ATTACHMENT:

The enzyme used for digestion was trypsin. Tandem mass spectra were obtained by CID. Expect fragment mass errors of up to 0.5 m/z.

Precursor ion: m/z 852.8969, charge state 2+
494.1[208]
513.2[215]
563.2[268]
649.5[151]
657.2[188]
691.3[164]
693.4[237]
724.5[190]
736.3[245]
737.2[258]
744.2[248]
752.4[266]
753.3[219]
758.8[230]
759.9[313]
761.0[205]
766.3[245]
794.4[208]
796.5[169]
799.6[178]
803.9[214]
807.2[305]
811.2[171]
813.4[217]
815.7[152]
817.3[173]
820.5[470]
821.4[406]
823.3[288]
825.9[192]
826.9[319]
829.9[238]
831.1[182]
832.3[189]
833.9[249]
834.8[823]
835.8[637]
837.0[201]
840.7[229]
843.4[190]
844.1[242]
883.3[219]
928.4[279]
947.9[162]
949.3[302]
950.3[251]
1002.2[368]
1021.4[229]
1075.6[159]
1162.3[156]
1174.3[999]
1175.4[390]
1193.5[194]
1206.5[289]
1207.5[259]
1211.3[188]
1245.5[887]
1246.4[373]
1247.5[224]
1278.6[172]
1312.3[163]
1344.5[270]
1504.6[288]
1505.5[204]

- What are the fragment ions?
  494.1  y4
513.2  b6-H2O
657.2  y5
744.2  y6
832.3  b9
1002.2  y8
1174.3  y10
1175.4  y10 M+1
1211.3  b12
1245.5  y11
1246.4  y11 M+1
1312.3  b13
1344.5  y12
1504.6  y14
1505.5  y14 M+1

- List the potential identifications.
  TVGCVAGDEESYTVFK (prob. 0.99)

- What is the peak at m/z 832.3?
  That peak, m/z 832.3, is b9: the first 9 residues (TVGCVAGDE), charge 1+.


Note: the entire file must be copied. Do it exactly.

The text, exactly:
The enzyme used for digestion was trypsin. Tandem mass spectra were obtained by CID. Expect fragment mass errors of up to 0.5 m/z.

Precursor ion: m/z 852.8969, charge state 2+
494.1[208]
513.2[215]
563.2[268]
649.5[151]
657.2[188]
691.3[164]
693.4[237]
724.5[190]
736.3[245]
737.2[258]
744.2[248]
752.4[266]
753.3[219]
758.8[230]
759.9[313]
761.0[205]
766.3[245]
794.4[208]
796.5[169]
799.6[178]
803.9[214]
807.2[305]
811.2[171]
813.4[217]
815.7[152]
817.3[173]
820.5[470]
821.4[406]
823.3[288]
825.9[192]
826.9[319]
829.9[238]
831.1[182]
832.3[189]
833.9[249]
834.8[823]
835.8[637]
837.0[201]
840.7[229]
843.4[190]
844.1[242]
883.3[219]
928.4[279]
947.9[162]
949.3[302]
950.3[251]
1002.2[368]
1021.4[229]
1075.6[159]
1162.3[156]
1174.3[999]
1175.4[390]
1193.5[194]
1206.5[289]
1207.5[259]
1211.3[188]
1245.5[887]
1246.4[373]
1247.5[224]
1278.6[172]
1312.3[163]
1344.5[270]
1504.6[288]
1505.5[204]

- What are the fragment ions?
  494.1  y4
513.2  b6-H2O
657.2  y5
744.2  y6
832.3  b9
1002.2  y8
1174.3  y10
1175.4  y10 M+1
1211.3  b12
1245.5  y11
1246.4  y11 M+1
1312.3  b13
1344.5  y12
1504.6  y14
1505.5  y14 M+1

- List the potential identifications.
  TVGCVAGDEESYTVFK (prob. 0.99)

- What is the peak at m/z 832.3?
  That peak, m/z 832.3, is b9: the first 9 residues (TVGCVAGDE), charge 1+.